The Federal Housing Administration's insurance programs help put borrowers into homes and allows them to refinance when most conventional lenders won't. This is especially true during difficult housing markets. FHA originated in the recession of 1934, when home ownership was low and the United States economy was at its worst. Demand for the government guarantee program among lenders and borrowers has increased substantially since the mortgage crisis started in 2007. "You can apply for an FHA-backed loan from most banks and mortgage companies," advises Interest.com.
Mortgage Data Web produced a Mortgage Market Share Report for 2009 -- a list that summarizes the top ten banks to fund FHA-insured loans on purchase and refinance transactions. The list included: Wells Fargo, Bank of America, Metlife, Flagstar, US Bank, JP Morgan Chase and National City. Other large banks not on this list for biggest FHA producers -- such as HSBC and Capital One -- also offer FHA-insured mortgages.
Front-runner Bank of America is the country's largest bank in 2010. It acquired former mortgage giant Countrywide Financial -- which also originated FHA loans -- in 2008.
Borrowers who bank with credit unions may also obtain FHA loans through their neighborhood branch if it is FHA-approved. Credit unions are not-for-profit, member-owned financial institutions. They are generally a lot smaller than big banks, but can still offer mortgages -- often at lower rates and with less fees than their bank counterparts, says MSN Money.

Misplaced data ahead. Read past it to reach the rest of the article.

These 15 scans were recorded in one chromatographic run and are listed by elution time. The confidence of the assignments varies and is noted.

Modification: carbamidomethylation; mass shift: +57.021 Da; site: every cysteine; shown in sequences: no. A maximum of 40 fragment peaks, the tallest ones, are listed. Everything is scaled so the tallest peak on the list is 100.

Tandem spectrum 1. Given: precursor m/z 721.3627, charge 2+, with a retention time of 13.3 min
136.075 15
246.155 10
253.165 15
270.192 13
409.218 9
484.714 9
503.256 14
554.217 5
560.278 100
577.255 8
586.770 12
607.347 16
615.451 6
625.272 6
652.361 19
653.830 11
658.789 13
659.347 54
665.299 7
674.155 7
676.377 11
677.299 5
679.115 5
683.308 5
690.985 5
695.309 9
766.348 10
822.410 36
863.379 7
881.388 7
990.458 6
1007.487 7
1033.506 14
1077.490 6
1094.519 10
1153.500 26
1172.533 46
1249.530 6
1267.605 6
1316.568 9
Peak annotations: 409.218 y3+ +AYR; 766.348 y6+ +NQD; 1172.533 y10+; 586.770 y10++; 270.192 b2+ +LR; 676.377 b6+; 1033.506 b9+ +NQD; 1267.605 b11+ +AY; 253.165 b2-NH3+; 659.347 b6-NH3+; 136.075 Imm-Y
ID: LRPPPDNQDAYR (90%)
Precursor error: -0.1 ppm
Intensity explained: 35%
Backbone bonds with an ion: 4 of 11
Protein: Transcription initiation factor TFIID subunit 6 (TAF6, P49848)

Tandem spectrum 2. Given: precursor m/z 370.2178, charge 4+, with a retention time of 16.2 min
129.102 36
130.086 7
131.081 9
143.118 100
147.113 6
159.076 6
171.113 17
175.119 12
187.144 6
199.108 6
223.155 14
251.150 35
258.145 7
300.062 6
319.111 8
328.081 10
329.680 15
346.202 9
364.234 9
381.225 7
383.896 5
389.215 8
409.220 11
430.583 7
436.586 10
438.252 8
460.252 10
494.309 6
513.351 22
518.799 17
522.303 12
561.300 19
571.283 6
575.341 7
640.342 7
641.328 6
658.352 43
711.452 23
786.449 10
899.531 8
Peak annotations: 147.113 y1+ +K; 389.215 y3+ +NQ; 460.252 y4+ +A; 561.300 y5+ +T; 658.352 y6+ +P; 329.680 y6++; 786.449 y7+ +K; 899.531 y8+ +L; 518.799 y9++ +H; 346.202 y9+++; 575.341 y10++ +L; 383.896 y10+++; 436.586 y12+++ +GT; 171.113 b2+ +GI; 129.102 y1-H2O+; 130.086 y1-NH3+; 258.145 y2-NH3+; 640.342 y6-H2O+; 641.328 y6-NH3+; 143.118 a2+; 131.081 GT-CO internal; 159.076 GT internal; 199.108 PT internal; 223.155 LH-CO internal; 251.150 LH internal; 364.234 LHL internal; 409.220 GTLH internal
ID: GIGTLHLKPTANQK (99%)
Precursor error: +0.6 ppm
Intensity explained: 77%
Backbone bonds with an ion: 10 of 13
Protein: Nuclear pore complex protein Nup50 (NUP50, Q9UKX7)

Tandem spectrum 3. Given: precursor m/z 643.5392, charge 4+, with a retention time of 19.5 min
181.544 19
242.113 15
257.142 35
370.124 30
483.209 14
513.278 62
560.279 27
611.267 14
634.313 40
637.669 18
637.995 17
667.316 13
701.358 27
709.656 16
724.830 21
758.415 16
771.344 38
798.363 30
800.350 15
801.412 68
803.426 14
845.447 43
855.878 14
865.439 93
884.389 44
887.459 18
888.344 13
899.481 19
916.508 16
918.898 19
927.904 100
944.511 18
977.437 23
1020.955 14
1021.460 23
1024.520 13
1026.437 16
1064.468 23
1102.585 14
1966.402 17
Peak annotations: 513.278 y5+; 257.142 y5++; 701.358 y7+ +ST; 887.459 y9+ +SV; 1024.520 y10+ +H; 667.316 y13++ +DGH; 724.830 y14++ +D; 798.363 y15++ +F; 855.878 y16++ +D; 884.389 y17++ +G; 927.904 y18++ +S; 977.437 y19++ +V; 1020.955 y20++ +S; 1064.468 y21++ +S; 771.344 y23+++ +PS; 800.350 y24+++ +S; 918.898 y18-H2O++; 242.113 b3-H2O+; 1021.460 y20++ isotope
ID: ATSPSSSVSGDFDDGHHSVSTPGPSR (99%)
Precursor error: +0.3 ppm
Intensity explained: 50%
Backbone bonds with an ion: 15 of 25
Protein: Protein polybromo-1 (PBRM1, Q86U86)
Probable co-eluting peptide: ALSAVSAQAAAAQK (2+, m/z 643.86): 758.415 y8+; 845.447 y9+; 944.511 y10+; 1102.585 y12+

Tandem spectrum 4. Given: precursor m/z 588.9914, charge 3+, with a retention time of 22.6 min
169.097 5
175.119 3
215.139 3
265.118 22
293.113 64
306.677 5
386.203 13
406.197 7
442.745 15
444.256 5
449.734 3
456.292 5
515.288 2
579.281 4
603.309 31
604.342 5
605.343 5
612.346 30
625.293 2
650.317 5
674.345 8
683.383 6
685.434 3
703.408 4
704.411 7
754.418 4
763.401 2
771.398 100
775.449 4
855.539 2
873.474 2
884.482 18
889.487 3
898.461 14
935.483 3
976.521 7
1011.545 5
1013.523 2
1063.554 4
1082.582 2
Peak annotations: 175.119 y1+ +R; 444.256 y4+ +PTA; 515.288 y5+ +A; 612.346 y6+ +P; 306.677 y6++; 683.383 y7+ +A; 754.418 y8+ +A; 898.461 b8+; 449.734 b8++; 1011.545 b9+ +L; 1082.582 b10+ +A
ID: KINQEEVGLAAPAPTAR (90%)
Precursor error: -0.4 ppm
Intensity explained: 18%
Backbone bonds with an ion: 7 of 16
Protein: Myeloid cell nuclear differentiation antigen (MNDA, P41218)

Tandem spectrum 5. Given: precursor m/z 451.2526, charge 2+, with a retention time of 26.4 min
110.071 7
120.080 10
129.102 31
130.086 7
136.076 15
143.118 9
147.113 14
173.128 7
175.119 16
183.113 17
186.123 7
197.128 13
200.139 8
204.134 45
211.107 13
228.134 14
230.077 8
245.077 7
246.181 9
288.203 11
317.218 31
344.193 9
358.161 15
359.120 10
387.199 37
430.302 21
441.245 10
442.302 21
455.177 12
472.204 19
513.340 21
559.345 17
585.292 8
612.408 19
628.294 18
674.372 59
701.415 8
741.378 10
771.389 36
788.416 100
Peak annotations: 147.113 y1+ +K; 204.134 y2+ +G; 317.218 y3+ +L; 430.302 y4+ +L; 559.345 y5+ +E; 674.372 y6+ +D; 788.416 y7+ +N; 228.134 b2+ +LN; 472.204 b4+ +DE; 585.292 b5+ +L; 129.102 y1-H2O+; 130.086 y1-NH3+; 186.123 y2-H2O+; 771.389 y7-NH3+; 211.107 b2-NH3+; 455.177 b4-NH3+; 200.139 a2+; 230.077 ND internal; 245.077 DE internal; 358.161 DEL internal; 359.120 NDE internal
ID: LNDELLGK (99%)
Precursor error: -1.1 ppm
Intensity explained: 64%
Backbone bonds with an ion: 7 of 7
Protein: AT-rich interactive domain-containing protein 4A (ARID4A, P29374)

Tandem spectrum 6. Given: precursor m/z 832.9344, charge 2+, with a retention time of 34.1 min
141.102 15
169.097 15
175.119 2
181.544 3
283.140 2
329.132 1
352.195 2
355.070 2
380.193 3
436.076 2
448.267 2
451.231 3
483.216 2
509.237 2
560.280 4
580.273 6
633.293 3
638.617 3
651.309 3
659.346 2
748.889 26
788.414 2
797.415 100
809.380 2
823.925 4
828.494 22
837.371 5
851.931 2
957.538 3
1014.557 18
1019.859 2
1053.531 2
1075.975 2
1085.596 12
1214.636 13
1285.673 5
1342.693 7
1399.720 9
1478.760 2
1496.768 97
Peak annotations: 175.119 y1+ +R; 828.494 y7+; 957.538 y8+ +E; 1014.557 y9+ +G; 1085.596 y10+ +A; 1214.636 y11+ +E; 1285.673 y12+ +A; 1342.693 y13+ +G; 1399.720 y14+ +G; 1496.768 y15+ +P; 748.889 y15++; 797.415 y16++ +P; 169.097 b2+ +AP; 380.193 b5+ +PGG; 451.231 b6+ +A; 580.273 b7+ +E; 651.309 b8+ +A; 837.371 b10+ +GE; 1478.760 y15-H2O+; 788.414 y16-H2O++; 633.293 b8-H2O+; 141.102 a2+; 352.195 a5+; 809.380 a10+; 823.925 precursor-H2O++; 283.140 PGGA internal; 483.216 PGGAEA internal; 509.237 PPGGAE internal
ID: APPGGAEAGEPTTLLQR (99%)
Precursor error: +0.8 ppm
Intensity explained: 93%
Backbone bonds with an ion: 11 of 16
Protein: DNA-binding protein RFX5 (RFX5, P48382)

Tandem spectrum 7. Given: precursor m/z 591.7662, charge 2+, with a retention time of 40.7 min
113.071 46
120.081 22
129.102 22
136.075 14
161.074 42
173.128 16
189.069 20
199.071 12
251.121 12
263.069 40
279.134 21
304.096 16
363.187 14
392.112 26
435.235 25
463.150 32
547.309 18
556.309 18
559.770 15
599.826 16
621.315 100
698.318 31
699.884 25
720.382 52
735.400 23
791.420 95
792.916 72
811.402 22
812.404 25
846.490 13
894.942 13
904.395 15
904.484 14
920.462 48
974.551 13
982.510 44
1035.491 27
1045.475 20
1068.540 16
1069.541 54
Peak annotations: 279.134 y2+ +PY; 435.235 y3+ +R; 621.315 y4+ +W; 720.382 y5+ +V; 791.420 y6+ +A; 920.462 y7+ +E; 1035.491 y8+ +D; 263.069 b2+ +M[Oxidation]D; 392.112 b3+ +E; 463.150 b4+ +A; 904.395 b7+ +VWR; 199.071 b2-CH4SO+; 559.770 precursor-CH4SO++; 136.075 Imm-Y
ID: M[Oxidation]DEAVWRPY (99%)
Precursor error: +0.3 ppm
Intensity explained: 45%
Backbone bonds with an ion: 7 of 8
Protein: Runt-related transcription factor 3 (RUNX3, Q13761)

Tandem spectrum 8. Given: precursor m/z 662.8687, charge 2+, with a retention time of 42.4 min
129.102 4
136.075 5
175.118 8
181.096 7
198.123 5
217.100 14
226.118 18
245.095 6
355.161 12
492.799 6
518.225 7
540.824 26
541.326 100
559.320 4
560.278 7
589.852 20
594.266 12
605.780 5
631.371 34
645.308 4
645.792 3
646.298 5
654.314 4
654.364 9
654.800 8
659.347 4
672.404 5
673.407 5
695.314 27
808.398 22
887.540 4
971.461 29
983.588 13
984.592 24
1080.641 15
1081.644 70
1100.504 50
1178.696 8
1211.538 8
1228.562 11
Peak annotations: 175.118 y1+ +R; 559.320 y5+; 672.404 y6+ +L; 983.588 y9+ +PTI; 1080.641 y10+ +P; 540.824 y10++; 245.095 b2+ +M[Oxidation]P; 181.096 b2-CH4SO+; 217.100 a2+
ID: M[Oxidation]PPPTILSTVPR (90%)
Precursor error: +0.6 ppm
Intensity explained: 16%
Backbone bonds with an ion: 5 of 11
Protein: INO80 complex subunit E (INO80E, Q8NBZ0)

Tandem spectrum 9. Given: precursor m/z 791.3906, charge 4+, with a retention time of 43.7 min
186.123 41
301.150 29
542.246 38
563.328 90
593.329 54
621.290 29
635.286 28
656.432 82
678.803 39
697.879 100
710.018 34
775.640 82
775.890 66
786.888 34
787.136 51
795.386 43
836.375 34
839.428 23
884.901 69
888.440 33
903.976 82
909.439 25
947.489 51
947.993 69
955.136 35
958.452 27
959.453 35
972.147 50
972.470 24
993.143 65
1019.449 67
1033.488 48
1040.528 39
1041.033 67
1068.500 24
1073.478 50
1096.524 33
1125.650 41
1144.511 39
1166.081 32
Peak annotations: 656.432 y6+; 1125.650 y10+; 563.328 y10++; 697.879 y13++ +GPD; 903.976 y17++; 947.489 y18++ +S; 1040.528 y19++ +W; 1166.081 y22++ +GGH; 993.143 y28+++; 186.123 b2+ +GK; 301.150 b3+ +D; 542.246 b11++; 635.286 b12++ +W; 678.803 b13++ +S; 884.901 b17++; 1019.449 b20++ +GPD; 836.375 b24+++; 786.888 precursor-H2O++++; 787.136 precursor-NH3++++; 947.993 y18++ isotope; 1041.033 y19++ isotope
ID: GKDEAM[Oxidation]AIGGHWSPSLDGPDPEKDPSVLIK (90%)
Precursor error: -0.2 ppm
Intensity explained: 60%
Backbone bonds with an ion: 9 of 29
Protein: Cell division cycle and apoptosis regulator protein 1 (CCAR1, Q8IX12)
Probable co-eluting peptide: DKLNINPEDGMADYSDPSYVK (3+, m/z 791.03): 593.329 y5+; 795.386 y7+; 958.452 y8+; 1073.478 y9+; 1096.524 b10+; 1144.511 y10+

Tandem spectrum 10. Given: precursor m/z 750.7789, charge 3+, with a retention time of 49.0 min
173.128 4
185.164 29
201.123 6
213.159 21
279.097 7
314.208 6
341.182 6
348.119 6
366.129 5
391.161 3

Nearly everyone in the United States can become part of a credit union. Credit unions consider you for membership based on where you live, where you work and local associations you belong to in order to get you in.
The specific credit union you attend must be approved by the Department of Housing and Urban Development to originate FHA-insured loans. A list of FHA-approved lenders is available on HUD's website.
Mortgage Lenders and Brokers
The public can get an FHA-insured loan from an FHA-approved lender, which differ from banks and credit unions because they generally devote their funds entirely to mortgage origination and servicing. Quickens Loans is one example of a mortgage lending company. It operates nationwide and online as a retail mortgage lender.
Mortgage brokerage firms approved by FHA to participate in their insurance programs are also part of this group, generally referred to as mortgage lenders, if they are HUD-approved to lend directly to the public under FHA programs. Mortgage brokers generally work at the local level, with offices in neighborhoods throughout the country and they may also work online. The Lending Tree is an example of an online mortgage broker that connects consumers with FHA-approved banks and lenders.
Karina C. Hernandez is a real estate agent in San Diego. She has covered housing and personal finance topics for multiple internet channels over the past 10 years. Karina has a B.A. in English from UCLA and has written for eHow, sfGate, the nest, Quicken, TurboTax, RE/Max, Zacks and Opposing Views.